[A] The USPS Starts to Miss Its Good Old Days
[B] The Postal Service: Keep Away from My Cheese
[C] The USPS: Chronic Illness Requires a Quick Cure
[D] The Postal Service Needs More than a Band-Aid
GC AEFDB (CF两个选项是原文给出的既定顺序)
The following paragraphs are given in a wrong order. For Questions 41-45, you are required to reorganize these paragraphs into a coherent article by choosing from the list A-G and filling them into the numbered boxes. Paragraphs C and F have been correctly placed. Mark your answers on ANSWER SHEET. (10 points)
A. The history of the EEOB began long before its foundations were laid. The first executive offices were constructed between 1799 and 1820. A series of fires (including those set by the British in 1814) and overcrowded conditions led to the construction of the existing Treasury Building. In 1866, the construction of the North Wing of the Treasury Building necessitated the demolition of the State Department building.
B. Many of the most celebrated national figures have participated in historical events that have taken place within the EEOB's granite walls. Theodore and Franklin D. Roosevelt, William Howard Taft, Dwight D. Eisenhower, Lyndon B. Johnson, Gerald Ford, and George H. W. Bush all had offices in this building before becoming president. It has housed 16 Secretaries of the Navy, 21 Secretaries of War, and 24 Secretaries of State. Winston Churchill once walked its corridors and Japanese emissaries met here with Secretary of State Cordell Hull after the bombing of Pearl Harbor.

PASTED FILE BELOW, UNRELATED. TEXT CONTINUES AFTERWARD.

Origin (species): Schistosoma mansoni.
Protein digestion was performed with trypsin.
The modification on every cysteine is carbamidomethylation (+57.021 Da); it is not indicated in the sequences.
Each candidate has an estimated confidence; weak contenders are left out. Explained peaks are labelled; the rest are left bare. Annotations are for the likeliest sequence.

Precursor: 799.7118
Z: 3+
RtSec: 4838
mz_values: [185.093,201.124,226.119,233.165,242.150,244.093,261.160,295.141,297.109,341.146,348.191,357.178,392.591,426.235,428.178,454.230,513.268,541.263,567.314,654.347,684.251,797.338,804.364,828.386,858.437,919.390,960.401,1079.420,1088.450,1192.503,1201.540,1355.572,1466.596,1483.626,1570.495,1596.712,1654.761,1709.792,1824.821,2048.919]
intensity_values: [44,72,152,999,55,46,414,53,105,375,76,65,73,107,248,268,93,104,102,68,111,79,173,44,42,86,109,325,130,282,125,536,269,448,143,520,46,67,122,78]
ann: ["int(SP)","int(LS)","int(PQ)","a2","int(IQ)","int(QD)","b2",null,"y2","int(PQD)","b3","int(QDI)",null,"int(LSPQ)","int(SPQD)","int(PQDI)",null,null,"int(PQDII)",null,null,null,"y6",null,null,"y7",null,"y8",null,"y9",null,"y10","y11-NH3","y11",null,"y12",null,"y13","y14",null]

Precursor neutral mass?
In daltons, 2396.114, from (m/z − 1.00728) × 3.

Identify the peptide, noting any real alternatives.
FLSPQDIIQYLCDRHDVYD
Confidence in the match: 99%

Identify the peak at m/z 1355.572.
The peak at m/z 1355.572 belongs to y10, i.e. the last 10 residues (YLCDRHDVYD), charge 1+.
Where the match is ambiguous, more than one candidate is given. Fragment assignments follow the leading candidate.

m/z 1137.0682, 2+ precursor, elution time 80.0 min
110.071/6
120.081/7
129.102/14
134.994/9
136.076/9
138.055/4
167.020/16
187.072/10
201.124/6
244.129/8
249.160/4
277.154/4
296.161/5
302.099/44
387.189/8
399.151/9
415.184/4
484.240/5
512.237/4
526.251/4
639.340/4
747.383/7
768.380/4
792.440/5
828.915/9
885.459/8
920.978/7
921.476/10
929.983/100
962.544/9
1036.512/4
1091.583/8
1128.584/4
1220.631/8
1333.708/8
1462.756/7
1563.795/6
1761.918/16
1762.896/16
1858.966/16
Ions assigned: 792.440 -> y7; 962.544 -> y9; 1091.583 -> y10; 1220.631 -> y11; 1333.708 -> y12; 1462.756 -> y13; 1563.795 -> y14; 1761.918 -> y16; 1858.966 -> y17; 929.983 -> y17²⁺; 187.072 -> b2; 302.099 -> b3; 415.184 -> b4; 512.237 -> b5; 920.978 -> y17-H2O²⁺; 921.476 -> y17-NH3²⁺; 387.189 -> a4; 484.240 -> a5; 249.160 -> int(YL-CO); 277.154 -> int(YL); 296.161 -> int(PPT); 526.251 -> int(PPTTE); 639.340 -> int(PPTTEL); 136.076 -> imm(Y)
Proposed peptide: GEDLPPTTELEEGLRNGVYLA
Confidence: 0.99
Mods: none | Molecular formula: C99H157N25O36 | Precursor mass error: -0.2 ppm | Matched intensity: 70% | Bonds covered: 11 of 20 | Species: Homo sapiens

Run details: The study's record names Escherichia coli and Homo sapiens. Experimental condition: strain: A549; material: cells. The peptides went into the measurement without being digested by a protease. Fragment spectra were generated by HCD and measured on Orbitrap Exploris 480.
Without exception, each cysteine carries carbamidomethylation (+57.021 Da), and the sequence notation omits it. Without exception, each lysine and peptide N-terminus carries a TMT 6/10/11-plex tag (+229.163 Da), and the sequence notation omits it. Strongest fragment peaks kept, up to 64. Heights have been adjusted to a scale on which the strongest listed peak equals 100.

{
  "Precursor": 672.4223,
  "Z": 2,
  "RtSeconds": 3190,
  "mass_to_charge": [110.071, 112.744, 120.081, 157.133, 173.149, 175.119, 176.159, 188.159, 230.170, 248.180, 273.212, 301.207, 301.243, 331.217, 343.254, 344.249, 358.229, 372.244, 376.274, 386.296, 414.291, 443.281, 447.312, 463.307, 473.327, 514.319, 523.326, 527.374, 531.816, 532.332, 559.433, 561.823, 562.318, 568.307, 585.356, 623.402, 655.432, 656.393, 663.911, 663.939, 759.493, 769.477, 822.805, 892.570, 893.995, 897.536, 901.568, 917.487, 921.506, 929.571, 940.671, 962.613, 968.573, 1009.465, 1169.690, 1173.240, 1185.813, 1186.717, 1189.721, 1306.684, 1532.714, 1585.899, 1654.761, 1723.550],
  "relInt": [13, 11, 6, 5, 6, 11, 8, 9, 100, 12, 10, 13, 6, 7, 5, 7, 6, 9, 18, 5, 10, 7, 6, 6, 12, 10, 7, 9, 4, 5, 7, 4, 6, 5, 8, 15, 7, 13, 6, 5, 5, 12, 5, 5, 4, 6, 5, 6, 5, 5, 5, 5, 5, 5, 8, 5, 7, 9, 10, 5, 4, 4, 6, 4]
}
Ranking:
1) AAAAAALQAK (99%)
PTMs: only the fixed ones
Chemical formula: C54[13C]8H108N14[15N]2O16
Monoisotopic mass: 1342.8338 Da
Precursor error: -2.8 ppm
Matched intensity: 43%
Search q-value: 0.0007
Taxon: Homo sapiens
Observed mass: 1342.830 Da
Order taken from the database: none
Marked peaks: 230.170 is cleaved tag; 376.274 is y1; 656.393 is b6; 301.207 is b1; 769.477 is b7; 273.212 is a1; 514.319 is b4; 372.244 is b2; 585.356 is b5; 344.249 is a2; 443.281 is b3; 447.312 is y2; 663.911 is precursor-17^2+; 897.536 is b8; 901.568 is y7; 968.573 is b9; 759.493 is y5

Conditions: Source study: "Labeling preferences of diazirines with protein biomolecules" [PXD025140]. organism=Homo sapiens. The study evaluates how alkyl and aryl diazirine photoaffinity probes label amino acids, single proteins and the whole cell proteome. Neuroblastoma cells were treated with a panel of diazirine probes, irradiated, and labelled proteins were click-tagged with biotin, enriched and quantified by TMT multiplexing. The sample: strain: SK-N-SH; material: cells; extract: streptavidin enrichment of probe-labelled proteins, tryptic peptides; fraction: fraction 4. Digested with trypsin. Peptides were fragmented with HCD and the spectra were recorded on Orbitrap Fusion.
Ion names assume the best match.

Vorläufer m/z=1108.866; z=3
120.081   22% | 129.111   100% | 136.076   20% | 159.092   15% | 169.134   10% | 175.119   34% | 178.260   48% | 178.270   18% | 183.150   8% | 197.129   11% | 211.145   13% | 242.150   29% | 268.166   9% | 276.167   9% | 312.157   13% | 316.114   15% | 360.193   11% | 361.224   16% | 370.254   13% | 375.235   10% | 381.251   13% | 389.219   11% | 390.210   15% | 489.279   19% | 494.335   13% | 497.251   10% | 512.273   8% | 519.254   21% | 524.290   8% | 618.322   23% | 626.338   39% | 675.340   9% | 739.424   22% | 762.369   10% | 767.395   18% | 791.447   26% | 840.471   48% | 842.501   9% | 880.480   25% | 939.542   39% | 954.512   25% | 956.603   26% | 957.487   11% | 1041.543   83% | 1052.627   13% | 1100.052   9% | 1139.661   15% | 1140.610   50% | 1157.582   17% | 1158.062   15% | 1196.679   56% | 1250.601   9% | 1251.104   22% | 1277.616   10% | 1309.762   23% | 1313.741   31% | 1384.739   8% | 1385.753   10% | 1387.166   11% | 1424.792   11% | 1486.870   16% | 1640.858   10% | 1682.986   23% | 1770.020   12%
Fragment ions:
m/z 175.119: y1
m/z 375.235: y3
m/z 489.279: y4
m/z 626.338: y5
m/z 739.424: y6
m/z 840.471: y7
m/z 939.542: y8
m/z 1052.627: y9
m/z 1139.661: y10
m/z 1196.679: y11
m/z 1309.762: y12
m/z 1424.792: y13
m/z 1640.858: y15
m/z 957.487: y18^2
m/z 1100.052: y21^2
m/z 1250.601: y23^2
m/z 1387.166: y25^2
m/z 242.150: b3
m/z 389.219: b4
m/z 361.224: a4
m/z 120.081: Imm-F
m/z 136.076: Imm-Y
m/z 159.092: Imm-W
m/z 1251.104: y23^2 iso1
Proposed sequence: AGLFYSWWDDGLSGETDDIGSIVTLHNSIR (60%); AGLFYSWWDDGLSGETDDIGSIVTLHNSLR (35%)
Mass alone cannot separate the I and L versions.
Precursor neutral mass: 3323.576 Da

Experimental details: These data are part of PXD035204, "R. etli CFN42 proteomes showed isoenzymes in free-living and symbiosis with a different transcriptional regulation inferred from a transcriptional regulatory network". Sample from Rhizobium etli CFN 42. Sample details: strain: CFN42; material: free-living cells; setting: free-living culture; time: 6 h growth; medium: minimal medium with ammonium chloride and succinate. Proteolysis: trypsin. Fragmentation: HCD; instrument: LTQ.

C. The State, War, and Navy Building, as it was originally known, housed the three Executive Branch Departments most intimately associated with formulating and conducting the nation's foreign policy in the last quarter of the nineteenth century and the first quarter of the twentieth century-the period when the United States emerged as an international power. The building has housed some of the nation's most significant diplomats and politicians and has been the scene of many historic events.
D. Completed in 1875, the State Department's south wing was the first to be occupied, with its elegant four-story library (completed in 1876), Diplomatic Reception Room, and Secretary's office decorated with carved wood, Oriental rugs, and stenciled wall patterns. The Navy Department moved into the east wing in 1879, where elaborate wall and ceiling stenciling and marquetry floors decorated the office of the Secretary.
E. In December of 1869, Congress appointed a commission to select a site and prepare plans and cost estimates for a new State Department Building. The commission was also to consider possible arrangements for the War and Navy Departments. To the horror of some who expected a Greek Revival twin of the Treasury Building to be erected on the other side of the White House, the elaborate French Second Empire style design by Alfred Mullett was selected, and construction of a building to house all three departments began in June of 1871.